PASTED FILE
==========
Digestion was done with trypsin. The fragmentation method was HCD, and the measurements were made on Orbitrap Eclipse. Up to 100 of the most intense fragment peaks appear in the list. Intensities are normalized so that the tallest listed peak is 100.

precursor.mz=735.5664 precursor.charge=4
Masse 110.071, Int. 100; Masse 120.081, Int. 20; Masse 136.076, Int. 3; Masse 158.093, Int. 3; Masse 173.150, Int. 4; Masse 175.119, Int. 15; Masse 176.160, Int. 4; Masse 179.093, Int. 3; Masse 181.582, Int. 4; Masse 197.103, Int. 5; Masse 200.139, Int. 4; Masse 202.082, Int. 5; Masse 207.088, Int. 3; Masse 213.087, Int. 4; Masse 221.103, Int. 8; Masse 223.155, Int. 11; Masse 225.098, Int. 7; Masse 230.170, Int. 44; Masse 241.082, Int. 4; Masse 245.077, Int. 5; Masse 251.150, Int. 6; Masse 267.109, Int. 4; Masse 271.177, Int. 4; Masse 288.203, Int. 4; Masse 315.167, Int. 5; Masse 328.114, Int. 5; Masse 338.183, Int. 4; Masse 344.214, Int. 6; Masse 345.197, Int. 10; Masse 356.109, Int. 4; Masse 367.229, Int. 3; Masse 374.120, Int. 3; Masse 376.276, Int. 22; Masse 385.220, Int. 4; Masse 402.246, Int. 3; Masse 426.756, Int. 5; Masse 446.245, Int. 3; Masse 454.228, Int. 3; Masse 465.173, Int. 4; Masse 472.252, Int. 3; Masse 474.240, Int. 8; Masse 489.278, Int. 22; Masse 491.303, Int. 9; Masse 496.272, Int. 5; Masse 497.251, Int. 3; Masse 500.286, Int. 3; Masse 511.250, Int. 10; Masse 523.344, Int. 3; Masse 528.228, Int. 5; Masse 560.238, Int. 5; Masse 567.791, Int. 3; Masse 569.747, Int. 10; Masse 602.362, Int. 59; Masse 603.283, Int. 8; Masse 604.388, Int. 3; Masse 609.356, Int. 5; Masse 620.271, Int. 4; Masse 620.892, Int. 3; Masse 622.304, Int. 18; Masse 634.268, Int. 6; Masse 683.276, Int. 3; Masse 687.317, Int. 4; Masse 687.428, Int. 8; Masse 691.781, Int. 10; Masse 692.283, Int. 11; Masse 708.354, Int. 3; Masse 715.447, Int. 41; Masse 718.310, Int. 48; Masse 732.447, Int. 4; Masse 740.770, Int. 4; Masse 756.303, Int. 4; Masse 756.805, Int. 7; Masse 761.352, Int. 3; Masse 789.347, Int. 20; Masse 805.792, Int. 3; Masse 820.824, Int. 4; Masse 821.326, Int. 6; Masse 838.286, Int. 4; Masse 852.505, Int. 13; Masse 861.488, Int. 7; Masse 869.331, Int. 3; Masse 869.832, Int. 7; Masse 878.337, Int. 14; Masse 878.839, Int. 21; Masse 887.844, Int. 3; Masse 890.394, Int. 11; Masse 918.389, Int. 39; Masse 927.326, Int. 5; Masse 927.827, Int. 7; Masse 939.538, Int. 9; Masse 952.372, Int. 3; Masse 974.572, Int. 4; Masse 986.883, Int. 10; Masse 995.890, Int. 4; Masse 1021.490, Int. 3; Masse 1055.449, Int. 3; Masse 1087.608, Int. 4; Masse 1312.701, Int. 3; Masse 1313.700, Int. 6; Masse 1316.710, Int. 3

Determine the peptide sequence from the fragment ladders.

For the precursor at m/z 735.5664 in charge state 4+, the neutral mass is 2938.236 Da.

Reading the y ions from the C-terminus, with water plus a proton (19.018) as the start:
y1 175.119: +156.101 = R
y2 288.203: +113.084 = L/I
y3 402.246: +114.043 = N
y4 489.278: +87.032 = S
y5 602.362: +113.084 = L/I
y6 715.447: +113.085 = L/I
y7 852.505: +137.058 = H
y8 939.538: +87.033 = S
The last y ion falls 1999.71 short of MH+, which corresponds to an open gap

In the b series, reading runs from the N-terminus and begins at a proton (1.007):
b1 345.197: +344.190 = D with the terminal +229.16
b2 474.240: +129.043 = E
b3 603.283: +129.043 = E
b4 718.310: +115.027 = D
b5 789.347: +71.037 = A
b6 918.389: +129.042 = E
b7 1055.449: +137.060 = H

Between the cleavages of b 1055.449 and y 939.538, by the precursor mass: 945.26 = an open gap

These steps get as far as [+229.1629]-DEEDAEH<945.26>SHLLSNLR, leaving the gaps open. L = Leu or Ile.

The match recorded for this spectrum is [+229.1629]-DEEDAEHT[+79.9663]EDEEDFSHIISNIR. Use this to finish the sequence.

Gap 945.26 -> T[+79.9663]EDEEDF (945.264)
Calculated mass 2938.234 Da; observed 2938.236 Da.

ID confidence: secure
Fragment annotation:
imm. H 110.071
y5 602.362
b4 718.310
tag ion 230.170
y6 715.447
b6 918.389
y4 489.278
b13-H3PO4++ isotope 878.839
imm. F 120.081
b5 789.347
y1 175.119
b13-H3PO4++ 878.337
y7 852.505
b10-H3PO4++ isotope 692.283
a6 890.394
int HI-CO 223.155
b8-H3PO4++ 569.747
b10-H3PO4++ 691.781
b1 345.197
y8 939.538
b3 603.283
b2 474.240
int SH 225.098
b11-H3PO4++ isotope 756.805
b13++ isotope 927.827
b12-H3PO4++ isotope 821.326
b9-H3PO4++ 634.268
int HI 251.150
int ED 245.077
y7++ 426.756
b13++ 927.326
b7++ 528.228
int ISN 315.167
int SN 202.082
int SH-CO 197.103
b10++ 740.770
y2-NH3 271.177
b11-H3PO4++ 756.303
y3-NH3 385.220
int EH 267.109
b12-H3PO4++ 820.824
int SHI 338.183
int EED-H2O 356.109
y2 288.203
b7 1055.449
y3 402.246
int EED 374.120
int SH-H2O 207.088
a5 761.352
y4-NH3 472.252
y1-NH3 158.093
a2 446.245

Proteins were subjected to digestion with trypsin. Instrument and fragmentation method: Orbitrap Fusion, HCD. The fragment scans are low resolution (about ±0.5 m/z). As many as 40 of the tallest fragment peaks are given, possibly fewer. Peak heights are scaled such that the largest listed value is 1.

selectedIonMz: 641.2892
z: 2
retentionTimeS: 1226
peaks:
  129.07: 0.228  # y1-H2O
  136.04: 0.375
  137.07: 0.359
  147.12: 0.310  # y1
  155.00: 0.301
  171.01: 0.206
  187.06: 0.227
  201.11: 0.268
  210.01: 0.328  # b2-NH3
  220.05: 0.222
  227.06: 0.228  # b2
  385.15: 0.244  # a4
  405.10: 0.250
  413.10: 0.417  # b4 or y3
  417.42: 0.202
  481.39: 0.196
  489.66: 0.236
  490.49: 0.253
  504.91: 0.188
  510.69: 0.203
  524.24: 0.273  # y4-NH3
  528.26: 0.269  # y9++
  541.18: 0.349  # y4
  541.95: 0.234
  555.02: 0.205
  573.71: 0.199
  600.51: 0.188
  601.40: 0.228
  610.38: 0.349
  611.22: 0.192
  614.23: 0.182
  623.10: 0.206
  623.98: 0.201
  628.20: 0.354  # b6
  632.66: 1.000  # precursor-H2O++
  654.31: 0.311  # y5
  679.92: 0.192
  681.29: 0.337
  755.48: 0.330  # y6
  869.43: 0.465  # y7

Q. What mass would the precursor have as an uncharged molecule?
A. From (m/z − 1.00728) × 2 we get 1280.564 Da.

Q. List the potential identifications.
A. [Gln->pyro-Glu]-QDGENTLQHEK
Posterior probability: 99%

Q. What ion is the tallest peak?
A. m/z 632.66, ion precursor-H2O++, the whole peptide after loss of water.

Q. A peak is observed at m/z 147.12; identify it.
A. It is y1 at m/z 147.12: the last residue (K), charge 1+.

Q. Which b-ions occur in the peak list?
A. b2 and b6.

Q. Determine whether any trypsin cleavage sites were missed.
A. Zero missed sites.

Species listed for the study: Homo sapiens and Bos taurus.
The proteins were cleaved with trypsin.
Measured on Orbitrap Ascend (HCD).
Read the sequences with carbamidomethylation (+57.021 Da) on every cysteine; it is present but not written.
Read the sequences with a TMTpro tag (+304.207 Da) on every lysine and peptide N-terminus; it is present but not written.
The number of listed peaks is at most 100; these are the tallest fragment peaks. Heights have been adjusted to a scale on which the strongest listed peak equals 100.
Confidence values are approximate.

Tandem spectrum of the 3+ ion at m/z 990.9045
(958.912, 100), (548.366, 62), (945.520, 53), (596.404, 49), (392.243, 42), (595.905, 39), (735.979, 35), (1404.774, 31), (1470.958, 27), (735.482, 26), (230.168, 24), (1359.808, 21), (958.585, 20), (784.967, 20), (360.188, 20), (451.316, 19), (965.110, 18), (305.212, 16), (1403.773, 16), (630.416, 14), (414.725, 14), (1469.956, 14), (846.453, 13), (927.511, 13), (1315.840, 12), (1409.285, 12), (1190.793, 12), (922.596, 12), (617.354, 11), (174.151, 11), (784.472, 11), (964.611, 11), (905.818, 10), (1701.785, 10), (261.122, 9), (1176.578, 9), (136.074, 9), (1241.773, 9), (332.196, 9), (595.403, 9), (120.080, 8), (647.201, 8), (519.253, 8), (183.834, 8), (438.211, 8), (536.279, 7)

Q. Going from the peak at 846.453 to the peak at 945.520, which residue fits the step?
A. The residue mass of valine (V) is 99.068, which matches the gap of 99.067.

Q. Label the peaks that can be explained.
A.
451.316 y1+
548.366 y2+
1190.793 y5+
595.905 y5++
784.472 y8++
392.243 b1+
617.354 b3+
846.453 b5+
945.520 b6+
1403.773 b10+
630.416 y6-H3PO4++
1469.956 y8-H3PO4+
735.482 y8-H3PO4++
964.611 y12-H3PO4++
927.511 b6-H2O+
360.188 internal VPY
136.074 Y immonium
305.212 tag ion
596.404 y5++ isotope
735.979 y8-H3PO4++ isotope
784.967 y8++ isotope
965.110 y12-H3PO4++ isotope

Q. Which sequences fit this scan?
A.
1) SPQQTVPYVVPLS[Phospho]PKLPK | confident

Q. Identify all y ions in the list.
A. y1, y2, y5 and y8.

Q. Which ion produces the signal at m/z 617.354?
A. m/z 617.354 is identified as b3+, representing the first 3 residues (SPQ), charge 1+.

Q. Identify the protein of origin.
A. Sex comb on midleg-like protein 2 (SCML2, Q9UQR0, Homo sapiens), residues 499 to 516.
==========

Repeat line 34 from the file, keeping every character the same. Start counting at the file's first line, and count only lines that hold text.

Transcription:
tag ion 230.170